Kailas has 29 years of full-time experience practicing Vedic Wisdom in all aspects of his life. Kailas is a certified Ayurvedic healer specializing in consultations, herbs, Ayurvedic massage, and panchakarma therapy. He is also nationally certified in therapeutic massage and bodywork (NCTMB), is an Upledger Institute certified Craniosacral therapist (CST), and a certified massage therapist (CMT).
Kailas was trained in Ayurveda by Dr. Light Miller, a pioneer healer trained by Panchubhai Chotai who was one of Mahatma Gandhi’s personal physicians.He compassionately follows the Paths of Ayurveda, Yoga, Vedic Astrology, Puja, and Sanskrit Chanting, and assists people in their healing and spiritual growth.
Kailas has a Clinical Private Practice in Ayurveda, Craniosacral Therapy, Vedic Astrology, and Herbology in Los Angeles since 2009.
Featured on CureJoy’s Expert QnA section, Kailas explains why the ancient method of Oil Pulling is being profoundly adopted in the West today.
Q: Kailas, why should people give oil pulling a try?
People with gingivitis are often told to use a mainstream “chemical brew” mouthwash like Listerine, or Chlorhexidine. Listerine contains Poloxamer 407 and Sodium saccharin which are linked to breast and bladder cancer. Ayurveda provides a healthy alternative that has been shown to be equally as effective. (Asokan S, Emmadi P, Chamundeswari R. Effect of oil pulling on plaque induced gingivitis: A randomized, controlled, triple-blind study. Indian J Dent Res 2009;20:47-51)
Q: Are there dentists who recommend oil pulling?
Yes. Dentists Mich Marder and Jessica T. Emery recommend oil pulling. And Julia Calderone blogs that Santa Cruz dentist David Biles who recommends it, also cautions that oil pulling is not for patients with severe periodontal disease. Ayurveda treats the causes of illness not just the symptoms, so if you have serious disease the cause has to be diagnosed by a dentist or physician, and practitioners of Ayurveda should be consulted for adjunctive therapies that utilize the wisdom of our tradition.
Q: Why are so many health benefits reported from oil pulling?
Yes, from ancient texts to contemporary blogs, oil pulling is reported to help heal many conditions. One route toward better health is through the strengthening of bodily fluids beginning with saliva, lymph, and white blood cells. So the tongue and oral cavity have numerous connections to the lymphatic system, salivary and digestive fluids, and the circulatory system. The muscular exercise of pulling circulates more than just the oil in your mouth! It moves energy and impacts physiology. Ayurveda is concerned with this, in addition to the healing intention that you set for your oil pulling practice.
Modern Indian scientists theorize that antioxidants in the oil as well as its viscosity clear both toxins and debris. Both sesame and coconut oil contain compounds which are protective, strengthening, and cleansing. They have documented reductions in plaque, bacteria, and susceptibility to cavities.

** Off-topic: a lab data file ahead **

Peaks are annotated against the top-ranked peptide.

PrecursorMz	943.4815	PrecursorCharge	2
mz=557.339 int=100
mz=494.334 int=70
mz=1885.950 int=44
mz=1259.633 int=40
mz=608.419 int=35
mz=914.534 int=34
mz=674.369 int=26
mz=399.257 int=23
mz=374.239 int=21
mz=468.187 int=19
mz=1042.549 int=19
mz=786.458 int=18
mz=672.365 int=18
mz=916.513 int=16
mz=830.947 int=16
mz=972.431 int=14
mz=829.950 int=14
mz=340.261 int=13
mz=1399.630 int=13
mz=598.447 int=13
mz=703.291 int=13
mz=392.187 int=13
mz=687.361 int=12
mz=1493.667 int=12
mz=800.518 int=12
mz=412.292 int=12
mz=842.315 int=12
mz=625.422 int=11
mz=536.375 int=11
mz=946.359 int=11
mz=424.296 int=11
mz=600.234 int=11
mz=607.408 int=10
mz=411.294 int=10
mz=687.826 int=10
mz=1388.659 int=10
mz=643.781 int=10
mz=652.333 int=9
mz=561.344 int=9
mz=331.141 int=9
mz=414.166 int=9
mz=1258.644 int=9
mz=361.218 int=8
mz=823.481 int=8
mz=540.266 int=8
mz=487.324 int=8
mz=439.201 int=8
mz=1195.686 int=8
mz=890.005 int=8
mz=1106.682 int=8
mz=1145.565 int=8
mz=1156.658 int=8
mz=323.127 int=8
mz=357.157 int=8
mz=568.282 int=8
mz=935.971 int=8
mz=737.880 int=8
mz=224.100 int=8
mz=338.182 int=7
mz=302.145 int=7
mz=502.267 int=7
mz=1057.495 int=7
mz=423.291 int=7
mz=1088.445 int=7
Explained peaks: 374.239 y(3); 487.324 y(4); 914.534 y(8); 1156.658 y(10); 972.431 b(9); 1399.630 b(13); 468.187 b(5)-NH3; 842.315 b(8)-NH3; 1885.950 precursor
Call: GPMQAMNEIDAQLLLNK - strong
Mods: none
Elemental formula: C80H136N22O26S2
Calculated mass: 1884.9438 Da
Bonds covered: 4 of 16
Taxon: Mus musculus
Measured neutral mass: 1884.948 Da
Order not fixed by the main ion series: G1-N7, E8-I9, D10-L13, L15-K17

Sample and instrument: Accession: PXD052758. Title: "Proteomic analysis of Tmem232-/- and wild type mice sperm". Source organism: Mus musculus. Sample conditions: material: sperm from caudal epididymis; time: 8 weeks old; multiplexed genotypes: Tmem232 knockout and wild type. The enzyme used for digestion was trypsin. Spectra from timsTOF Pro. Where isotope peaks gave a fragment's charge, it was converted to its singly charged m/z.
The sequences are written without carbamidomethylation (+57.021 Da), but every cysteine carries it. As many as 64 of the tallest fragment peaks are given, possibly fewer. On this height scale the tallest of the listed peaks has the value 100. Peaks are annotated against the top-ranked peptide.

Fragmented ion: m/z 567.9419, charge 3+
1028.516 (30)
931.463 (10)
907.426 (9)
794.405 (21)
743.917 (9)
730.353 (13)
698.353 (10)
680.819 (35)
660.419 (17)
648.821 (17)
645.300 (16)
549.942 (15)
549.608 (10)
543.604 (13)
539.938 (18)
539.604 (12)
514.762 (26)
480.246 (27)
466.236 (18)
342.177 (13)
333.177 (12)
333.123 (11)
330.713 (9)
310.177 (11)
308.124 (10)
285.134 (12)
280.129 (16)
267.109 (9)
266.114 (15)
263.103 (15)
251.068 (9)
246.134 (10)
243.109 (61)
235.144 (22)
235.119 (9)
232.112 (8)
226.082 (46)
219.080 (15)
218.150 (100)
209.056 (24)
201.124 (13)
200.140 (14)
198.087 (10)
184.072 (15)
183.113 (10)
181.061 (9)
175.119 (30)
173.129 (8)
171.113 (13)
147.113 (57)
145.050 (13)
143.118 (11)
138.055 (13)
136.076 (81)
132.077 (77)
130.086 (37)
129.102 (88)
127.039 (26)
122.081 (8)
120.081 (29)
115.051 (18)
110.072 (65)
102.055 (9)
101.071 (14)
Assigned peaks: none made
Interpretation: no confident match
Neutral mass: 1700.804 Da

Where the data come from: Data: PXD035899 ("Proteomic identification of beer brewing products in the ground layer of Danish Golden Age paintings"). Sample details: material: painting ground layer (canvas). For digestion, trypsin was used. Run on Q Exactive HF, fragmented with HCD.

The Ayurvedic texts state it has healing effects on conditions ranging from headaches to asthma. Such diverse benefits could stem from the tonic (strengthening) effect that the physical act of pulling for 20 minutes has on the soft palate and temporomandibular joint, both of which impact the craniosacral and respiratory systems. So it’s important to keep an open mind and see what positive effects oil pulling has for you.
Q: What kind of oils are used?
Traditionally sesame and almond oil are known to have been used. Today we see also the use of coconut oil and olive oil. The critical point is to use pure, organic and unrefined (raw) cold-pressed oil. I personally swish with Tea Tree oil, which I discovered works wonders for my gums.
Q: What is the role of oil in Ayurveda?
Ayurveda utilizes slippery substances including oil and ghee in many therapies. Oils combine the healing qualities of the strength of the Earth Element, combined with the cleansing power of the Water Element. Both of these qualities balance the Doshas.
From the luxurious, calming and restorative effect of warm oil drizzled on the body, to the ability of oil to dissolve and hold the medicinal properties of herbs, to their ability to lubricate and moisturize tissue, oil and ghee are prized for healing. Therapies that employ oil and ghee include Shirohdara (oiling the head), Netra Basti (ghee wash for the eyes), Nasya (oiling the nasal passages), and Karna Purana (oiling the ear canal), and Snehana / Abhyanga (oil massage).
Q: What’s the next trend in Ayurveda?
I use the ghee eyewash to reverse the depleting effect of computer-related and mobile device related eyestrain. This is something that is aging our eyes. We have adapted the ancient technique by using goggles to hold the ghee. Just pour the ghee into the goggles, slip them on securely, and you can bathe your eyes for 10 minutes quite conveniently. I call this “Ghee Goggling”.